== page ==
Call-In Walk-In provides peer counseling services for students

February 24, 2016 by Emilia Maluf, Executive Editor

During First Days, all throughout our first years and beyond, we are told time and again of the many resources that are available to us for whatever problems we might encounter during our time here at the College.

One such resource is Psychological Counseling Services (Psych Services), a branch of the Health Center. Through Psych Services, students at the College can schedule appointments to meet with a trained therapist and participate in a counseling session to discuss mental health issues.

While Psych Services is an undoubtedly valuable resource, many students may not feel comfortable making an appointment with a therapist to discuss a seemingly insignificant issue.

This is where Call-In Walk-In (CIWI) comes in. CIWI, a program instituted by Peer Health, refers to the hours during the week that the Peer Health office is open for students.Sundays through Thursdays from 7 p.m. to 10 p.m., students are free to stop by the office to speak confidentially with a trained member of Peer Health about whatever it is that they choose to discuss.

Students can also telephone the office during these hours if for any reason they choose not to come in person for a meeting with a peer counselor. The students who man CIWI shifts in the Peer Health office have all undergone a mandatory, intensive period of training prior to beginning working shifts. Health Educator Laini Sporbert oversees training sessions, each of which focuses on a different topic related to health.

Although the students who work in CIWI are by all means well-equipped to support their peers, Peer Health members who man CIWI shifts do not often find themselves holding sessions with students, in person or over the phone.

May Congdon ’17, one of the co-presidents of Peer Health, approximates that “at least 50 per-cent of the Williams student body knows what Peer Health is, less know where it is and even less have used [our] services.”

Johanna Wassermann ’18, Peer Health’s other co-president, estimates that most CIWI officers have only had “one or two people this year” come in to take advantage of the peer counseling aspect of the CIWI office.

“We never really get any calls,” Congdon said of the lack of popularity of the office’s call-in feature. As Wassermann puts it, Peer Health is “known for … selling condoms during CIWI peer coun-seling hours,” although CIWI officers are trained to handle so much more.

Congdon agrees. “I would say a pretty sizable percentage of people have, in their time at Williams, utilized Peer Health to buy condoms – that’s our most common service,” she said. “Unfortunately, [the peer counseling aspect of CIWI] is not always used as much as we would hope it would be,” Wassermann said, “but it is [meant to be] a first resource for when things do get difficult, in the … mental health or friends department. Since it’s very intimidating, I think, for a lot of students to go to Psych Services and have somebody to talk to there, talking to a peer initially can be very helpful and offer a fresh perspective.”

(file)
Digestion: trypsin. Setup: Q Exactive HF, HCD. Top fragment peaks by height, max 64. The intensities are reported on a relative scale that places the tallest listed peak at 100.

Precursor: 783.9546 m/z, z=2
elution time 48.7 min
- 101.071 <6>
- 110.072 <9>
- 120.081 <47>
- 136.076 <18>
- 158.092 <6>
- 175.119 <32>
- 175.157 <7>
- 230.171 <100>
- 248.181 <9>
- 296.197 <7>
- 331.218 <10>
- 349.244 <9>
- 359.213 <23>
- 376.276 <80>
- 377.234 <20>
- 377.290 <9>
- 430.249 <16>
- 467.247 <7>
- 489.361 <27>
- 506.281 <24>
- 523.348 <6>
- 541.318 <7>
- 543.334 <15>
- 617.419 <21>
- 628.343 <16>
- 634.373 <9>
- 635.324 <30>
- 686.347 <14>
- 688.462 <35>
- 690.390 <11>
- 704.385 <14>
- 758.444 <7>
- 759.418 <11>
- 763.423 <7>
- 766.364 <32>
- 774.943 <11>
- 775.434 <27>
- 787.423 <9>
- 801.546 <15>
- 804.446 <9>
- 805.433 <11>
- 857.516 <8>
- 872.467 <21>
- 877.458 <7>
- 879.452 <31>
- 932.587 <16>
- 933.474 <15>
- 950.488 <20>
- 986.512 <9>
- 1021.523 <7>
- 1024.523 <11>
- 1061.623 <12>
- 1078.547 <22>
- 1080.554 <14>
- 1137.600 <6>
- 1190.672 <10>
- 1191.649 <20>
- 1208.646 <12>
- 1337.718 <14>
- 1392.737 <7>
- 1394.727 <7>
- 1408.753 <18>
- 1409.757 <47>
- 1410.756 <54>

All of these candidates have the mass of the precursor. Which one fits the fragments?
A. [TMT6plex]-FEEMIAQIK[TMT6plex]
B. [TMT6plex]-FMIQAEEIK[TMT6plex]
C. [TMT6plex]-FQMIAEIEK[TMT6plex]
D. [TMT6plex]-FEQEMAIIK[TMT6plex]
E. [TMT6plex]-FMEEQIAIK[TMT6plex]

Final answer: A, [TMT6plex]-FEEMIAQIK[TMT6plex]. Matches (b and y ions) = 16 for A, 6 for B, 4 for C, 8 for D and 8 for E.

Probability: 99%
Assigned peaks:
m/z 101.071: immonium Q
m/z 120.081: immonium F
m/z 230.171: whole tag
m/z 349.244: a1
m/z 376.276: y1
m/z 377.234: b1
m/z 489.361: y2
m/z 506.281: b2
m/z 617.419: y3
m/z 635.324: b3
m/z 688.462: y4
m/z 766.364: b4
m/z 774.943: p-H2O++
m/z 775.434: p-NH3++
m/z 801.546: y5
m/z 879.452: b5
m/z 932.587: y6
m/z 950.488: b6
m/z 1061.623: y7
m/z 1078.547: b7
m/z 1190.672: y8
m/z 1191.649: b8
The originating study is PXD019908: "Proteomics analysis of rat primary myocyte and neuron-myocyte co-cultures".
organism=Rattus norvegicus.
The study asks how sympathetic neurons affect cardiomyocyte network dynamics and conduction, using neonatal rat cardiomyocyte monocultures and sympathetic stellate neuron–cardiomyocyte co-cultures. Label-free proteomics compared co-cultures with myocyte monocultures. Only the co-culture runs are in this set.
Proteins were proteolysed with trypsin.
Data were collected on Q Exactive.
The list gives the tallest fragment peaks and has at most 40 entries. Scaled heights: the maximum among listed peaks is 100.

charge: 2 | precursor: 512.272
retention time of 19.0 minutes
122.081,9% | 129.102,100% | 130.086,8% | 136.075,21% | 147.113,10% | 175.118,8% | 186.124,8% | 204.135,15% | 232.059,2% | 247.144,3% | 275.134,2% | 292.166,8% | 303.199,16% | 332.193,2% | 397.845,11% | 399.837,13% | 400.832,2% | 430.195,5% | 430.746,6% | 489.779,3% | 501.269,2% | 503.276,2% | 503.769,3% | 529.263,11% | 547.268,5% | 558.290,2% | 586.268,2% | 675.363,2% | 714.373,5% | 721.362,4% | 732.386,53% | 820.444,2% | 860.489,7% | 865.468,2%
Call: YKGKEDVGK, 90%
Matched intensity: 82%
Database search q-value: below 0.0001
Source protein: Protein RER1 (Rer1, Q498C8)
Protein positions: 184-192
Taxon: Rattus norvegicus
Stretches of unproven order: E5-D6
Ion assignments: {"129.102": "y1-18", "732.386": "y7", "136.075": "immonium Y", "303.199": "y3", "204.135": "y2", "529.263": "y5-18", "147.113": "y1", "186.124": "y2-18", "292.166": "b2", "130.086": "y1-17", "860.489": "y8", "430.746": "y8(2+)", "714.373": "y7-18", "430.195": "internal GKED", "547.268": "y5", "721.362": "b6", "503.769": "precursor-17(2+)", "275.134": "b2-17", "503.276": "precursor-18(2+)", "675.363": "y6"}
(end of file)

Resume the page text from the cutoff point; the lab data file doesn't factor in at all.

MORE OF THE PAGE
“We’re the first step that can help direct people to what they need, and also just provide kind of a sounding board for people who are going through a tough time and need someone to talk to in that moment,” Congdon said.

So why is it that more students do not take advantage of these many  widespread and useful services that CIWI makes accesible at the College?

“I think a lot of people have trouble [with] where is the Peer Health office,” Congdon said. “It’s really kind of tucked away in upstairs Paresky. We’re going to try to put up some posters to help direct people. I think calling [in] could be a cool way to get around that, too.”

Wassermann also identified the student body’s lack of awareness of the specifics of CIWI as a contributing factor to the unforunate lack of use that the service gets at the College.

“There’s a [level of] confidentiality that I think people don’t think there is,” Wassermann said. “Unless there’s perceived danger or a real issue, … we’re not going to call you out. I wonder if sometimes that’s what people worry about.”

According to Congdon, the goal of Peer Health, which was initially founded as a women’s sexual health and empowerment group, is to work to create a healthier and happier student body.

“CIWI is … the medium through which [this goal] happens,” Congdon said.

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